Beth Risdon, Eagles Nest Open Space, Endurance Race Series, Fort Collins Trail Half Marathon, Ken Risdon, race results
Ever been to Livermore? First time for Keith and me. Livermore sits up against the foothills about 25 minutes northwest of Fort Collins. They have a post office and a church. And a trailhead. This town leads to the Red Feather Lakes which I’m told are gorgeous. We meet Beth and Ken Risdon here for the Fort Collins Trail Half Marathon this morning.
Keith and I are running this to prep for a mountain trail relay in Snowmass, two weeks after the Bolder Boulder. I’m also interested in running this for the hill workout to condition myself for the Bolder Boulder. Mountain trails require training. It’s a bad idea to go directly from street running to a trail race. You need to shorten your stride and develop good footfall coordination. This is my favorite running and I have a blast this morning.
The first mile is a cruel wake up though. When I begin to feel pain in my arms, I know I’ve started out too fast. The course begins at 5900 feet, quickly drops about 50 feet, and then rises up to over 6000 feet by the first mile. At this point, we leave the dirt road for a single track trail. I run the first mile in 9:04, which was my plan target pace before I knew how steep this would be. I probably should have run a 10 minute pace.
The move to the trail causes runners to speed up in order to position themselves. There’s a bit of passing as we find our pace on the rolling hills. I find I can take the downhills fast but am slower than some of the other runners on the inclines. This girl in the yellow shirt and I pass each other incessantly over the first 8 miles. She passes me up hill, I pass her downhill. Through two miles of this roller coaster, I run mile 2 in 8:03 and mile 3 in 8:09. Which is too fast.
I run mile 4 in 9:51 and mile 5 in 9:45, a much more sensible pace for my abilities. Even once the trail flattens out, which it never truly does, I find I’m unable to catch my breath the entire first half of the race. I’m fine with this, even though I’m a bit worried that I started too fast, because that’s why I’m here. I would never push myself this hard running solo. I’m not trying to race necessarily but am looking for a good workout. Miles 4 to 7 contain significant elevation gain. This acts as nature’s governor to slow me down.
On a flat course, my miles 4 and 5 pace would be good enough for me to recover. It’s not flat though and I continue to breathe like a banshee. The 5th mile contains numerous water crossings, which I happen to like but the yellow shirt girl I’m mostly following slows down for them. I don’t know if she’s being cautious or simply doesn’t want to get her shoes wet. I’ve had plenty of opportunity to watch her footfalls by this time and can tell she’s a strong trail runner with good foot placement. The difference perhaps between guys and girls. I take the water full speed without regard for the consequences.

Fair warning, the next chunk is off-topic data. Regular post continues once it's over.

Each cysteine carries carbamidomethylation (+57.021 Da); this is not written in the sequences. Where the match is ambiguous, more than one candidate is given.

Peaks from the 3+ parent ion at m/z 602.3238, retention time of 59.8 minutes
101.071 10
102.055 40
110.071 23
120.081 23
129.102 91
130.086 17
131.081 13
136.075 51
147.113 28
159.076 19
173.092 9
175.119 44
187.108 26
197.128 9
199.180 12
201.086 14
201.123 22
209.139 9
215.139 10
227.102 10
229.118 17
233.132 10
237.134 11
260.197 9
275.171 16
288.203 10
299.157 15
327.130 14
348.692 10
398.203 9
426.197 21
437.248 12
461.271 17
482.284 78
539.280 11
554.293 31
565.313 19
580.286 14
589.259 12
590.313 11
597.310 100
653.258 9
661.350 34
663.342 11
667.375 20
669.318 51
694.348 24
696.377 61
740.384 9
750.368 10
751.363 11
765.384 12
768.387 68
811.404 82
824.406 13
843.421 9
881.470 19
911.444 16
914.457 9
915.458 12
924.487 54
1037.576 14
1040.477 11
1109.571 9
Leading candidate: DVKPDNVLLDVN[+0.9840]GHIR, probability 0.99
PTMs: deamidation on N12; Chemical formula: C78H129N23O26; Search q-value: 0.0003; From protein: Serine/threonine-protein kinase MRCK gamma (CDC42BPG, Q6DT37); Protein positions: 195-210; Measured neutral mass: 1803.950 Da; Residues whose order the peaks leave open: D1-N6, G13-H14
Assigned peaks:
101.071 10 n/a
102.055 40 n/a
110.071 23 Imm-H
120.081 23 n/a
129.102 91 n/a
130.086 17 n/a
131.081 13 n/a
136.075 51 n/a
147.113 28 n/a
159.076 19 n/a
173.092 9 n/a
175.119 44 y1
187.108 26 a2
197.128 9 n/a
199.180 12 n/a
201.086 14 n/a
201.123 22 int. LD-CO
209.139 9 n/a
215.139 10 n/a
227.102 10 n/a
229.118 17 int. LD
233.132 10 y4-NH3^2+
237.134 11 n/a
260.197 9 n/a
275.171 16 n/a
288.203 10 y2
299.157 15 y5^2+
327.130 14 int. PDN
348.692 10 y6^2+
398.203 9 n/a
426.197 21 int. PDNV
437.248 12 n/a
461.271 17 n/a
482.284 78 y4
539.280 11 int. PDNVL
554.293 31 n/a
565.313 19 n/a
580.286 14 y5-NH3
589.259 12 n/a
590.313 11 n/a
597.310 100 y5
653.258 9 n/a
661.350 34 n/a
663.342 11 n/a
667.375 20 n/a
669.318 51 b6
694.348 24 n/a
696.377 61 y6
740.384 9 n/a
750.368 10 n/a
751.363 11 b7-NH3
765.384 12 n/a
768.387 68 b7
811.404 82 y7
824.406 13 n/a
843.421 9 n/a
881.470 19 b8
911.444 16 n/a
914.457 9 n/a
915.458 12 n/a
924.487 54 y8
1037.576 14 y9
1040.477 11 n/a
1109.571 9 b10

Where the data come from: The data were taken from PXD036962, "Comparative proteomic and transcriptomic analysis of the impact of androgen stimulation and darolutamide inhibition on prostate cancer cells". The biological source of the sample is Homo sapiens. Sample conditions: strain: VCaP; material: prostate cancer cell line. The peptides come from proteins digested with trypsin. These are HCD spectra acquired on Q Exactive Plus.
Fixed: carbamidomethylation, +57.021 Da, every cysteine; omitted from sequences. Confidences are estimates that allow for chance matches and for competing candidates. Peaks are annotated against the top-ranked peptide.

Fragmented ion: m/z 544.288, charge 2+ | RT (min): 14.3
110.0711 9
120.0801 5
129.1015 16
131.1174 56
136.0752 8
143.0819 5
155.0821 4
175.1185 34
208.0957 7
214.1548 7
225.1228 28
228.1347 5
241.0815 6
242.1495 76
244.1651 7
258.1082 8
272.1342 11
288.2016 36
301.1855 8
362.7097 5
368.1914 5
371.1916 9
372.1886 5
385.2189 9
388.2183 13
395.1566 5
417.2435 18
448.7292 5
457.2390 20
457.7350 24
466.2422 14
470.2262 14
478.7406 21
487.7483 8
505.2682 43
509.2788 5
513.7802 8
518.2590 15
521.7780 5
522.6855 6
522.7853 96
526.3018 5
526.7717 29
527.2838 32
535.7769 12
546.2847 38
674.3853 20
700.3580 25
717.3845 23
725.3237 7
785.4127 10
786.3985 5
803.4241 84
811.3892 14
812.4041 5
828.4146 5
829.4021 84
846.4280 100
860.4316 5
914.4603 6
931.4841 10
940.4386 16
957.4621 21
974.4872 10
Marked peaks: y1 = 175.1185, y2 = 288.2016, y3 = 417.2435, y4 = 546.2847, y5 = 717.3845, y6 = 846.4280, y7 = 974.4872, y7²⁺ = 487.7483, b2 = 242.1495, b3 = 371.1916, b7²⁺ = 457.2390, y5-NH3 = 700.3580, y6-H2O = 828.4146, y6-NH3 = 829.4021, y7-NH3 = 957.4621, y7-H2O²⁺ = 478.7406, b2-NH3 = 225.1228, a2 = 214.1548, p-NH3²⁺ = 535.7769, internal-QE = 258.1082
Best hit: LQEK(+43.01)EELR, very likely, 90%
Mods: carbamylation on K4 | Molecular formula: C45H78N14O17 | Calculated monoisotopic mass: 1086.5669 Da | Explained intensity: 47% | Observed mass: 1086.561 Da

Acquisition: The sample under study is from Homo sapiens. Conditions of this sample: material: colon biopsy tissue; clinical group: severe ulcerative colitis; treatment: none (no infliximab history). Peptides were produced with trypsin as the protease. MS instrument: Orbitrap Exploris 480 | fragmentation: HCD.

Mile 6 is tough. I slow down to 11:11. Tougher yet is the part of mile 7 that contains the turn around point. A hill just before the turn is stupidly steep. A total momentum stopper. To be fair, runners have been walking everywhere on this course, including the first mile, but this begins the massive slowdown for many of them. My yellow shirt companion begins walking here and I pass her. Only to be passed back by her on the subsequent downhill after the turn. She’s a badass racer.
I stay on her heels and return to a 9:40 pace for mile 7. We’re running much faster than that but this mile includes the steep up hill before the turn. I run mile 8 in 7:19. We’re in a strong race now, screaming down this mountain. I lose yellow shirt though as we cross a stream and she slows down. I don’t. I continue to race down for as long as the trail drops. I run mile 9 in 8:34 and mile 10 in 8:11.
Mile 11 begins an unrelenting climb back up the final hill. I slow down to a 13:26 pace and for the first time walk a bit myself. I encounter my buddy Torin on this hill. I didn’t know he was here until I saw him ahead of me before the turn. The middle four miles of this trail are actually double track which makes it easy to support runners in both directions. I pass Torin for a moment but the competitive bastard takes me right back. Neither of us are running fast just now but his slow is less slow than mine up hill.
Mile 12 is still mostly up hill but at less of a slope than previously and I run a 9:09 pace. I also pass Torin here but not in a proud way. His calves are cramping. I know what this is like at the end of a race, extremely dispiriting. I suspect Torin wanted to race me in. I was looking forward to it myself. The final mile is back down the dirt road and I unwind with a 7:30 pace, crossing the finish in 1:57:57. Twenty minutes off my typical half marathon pace when running on flatter streets, but this beats my expectations. I didn’t think I could break two hours on this course. Beth and I both take second place in our respective age divisions. Really tough course, but beautiful and highly recommended.